By Ray Stern
By Ray Stern
By New Times
By Amy Silverman
By Stephen Lemons
By Stephen Lemons
By Monica Alonzo
By Chris Parker
On July 8, the Phoenix Suns' always-smiling Wayman Tisdale will stage his first major outdoor concert at Mesa Amphitheatre. If Tisdale were as good at putting the basketball in the hole as he is at shilling his new CD, the Suns, not Houston, would be the world champions of the NBA. At the start of the season, everyone worried about Phoenix's blue-collar centers, Joe Kleine and Dan Schayes. But these two guys, particularly Kleine, played like honkies possessed. It was Tisdale, the star, who stunk up the joint. No wonder so few teammates showed up at the Planet Hollywood debut of Tisdale's band.
Pointers From Corporate Titans
With Howard Cosell dead, Arizona Cardinals owner Bill Bidwill is now the most loathed person in sports.
Who else is close: Tonya Harding? Bill Wright? Don King?
Here's how bad it is.
Bidwill says his interest in moving his football team to Los Angeles is justified because promises made to him when he came to Phoenix about stadium improvements were not kept. Failed business leaders Keith Turley and Karl Eller countered last Friday morning that all commitments were honored. Only Bidwill could get in a pissing match with '80s has-beens Turley and Eller about the ethics of their negotiations--and lose.
Although accused bomber Timothy McVeigh lived in Arizona, he was not the reason "Hang 'em High" prosecutor Richard Romley was invited to testify before a Senate subcommittee on terrorism. Senate staffers were more concerned about the possible support for the militia movement within law enforcement, given the statements of former Phoenix police officer Jack McLamb, a high-profile spokesman in the antigovernment world of conspiracies.
In the mass hysteria following the tragic bombing in Oklahoma City, the press fueled a call to abandon civil liberties in favor of infiltrating, wiretapping and wiping out the small, patriots-in-camouflage movement in America.
Romley's Senate testimony on June 15 illustrates the media's get-the-militia bent.
Though favoring the knee-jerk legislation, Romley also cautioned the senators, "It may be tempting to react quickly and harshly. This is where I urge caution. We must not be stampeded into quick but ill-conceived action because of the horror of immediate events. We must engage in calm and thoughtful deliberation before we choose our course of action. It must be consistent with our constitutionally guaranteed freedoms. For we as Americans have the right to question and criticize our government."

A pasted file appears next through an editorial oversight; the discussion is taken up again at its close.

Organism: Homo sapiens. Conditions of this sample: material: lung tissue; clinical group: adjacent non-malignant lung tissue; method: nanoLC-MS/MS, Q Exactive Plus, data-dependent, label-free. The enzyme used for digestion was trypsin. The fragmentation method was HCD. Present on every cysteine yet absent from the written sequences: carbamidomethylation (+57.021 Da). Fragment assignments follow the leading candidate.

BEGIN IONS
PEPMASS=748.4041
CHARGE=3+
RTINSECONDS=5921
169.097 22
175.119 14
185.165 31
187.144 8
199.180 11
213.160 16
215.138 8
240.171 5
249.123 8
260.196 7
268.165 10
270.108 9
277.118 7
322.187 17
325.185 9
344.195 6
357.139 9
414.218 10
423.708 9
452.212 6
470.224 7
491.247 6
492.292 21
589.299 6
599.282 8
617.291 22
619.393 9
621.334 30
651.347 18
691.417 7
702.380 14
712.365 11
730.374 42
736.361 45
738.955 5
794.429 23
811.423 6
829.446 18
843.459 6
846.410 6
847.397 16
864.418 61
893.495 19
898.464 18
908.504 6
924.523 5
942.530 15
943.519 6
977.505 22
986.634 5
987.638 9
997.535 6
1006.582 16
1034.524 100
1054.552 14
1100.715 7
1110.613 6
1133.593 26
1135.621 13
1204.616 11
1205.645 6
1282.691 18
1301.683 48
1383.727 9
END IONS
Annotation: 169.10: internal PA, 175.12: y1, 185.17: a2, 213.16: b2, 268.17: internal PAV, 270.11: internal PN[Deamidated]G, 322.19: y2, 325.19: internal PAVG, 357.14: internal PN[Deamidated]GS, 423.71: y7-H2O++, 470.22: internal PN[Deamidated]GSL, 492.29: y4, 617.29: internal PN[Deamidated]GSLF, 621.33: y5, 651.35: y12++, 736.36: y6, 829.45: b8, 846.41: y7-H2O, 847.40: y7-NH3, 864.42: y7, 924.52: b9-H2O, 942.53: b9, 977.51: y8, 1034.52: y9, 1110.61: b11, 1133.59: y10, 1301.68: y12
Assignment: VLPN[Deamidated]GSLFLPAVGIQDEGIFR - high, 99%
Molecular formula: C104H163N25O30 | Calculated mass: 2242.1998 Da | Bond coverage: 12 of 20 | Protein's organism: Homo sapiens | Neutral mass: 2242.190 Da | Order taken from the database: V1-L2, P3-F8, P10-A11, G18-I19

Romley's moderate comments were ignored. Instead, the press focused on those remarks that threw dry mesquite on the antimilitia bonfire.
Romley says his office has identified only 13 local groups that might fit the militia designation. In fact, Romley's testimony did not identify a single example of local militia violence. Instead, the prosecutor reached back to 1989, citing the activity of high school skinhead Michael Bloom, a racist who kept pipe bombs and a map of targets in his bedroom. Nasty business, obviously, but unrelated to militias.
Last Thursday, according to sources in the Justice Department, the FBI in Phoenix held its first antiterrorist task force meeting. "The worst thing we can do is overreact," said Romley. "That would fall right into the plan of those who want to be martyrs." For the record, since Oklahoma City, the Maricopa County Attorney's Office has experienced an upswing in the number of disgruntled Constitutionalists formally renouncing their recognition of government. Forty individuals have sent such affidavits to Romley since the blast. According to Mary Lee Stegen, the administrative assistant to Romley's chief of investigations, most of the militia types who wrote in rejecting the validity of their driver's licenses were trying to get their cars listed as household goods, in order to duck the taxes on state-issued license plates.
One particularly crusty gent wrote that he would regard any police stop of his car as a "kidnaping," and that he would consider any officer who drew a weapon to have committed "an aggravated assault." (Which is, quite frankly, how I've always felt.)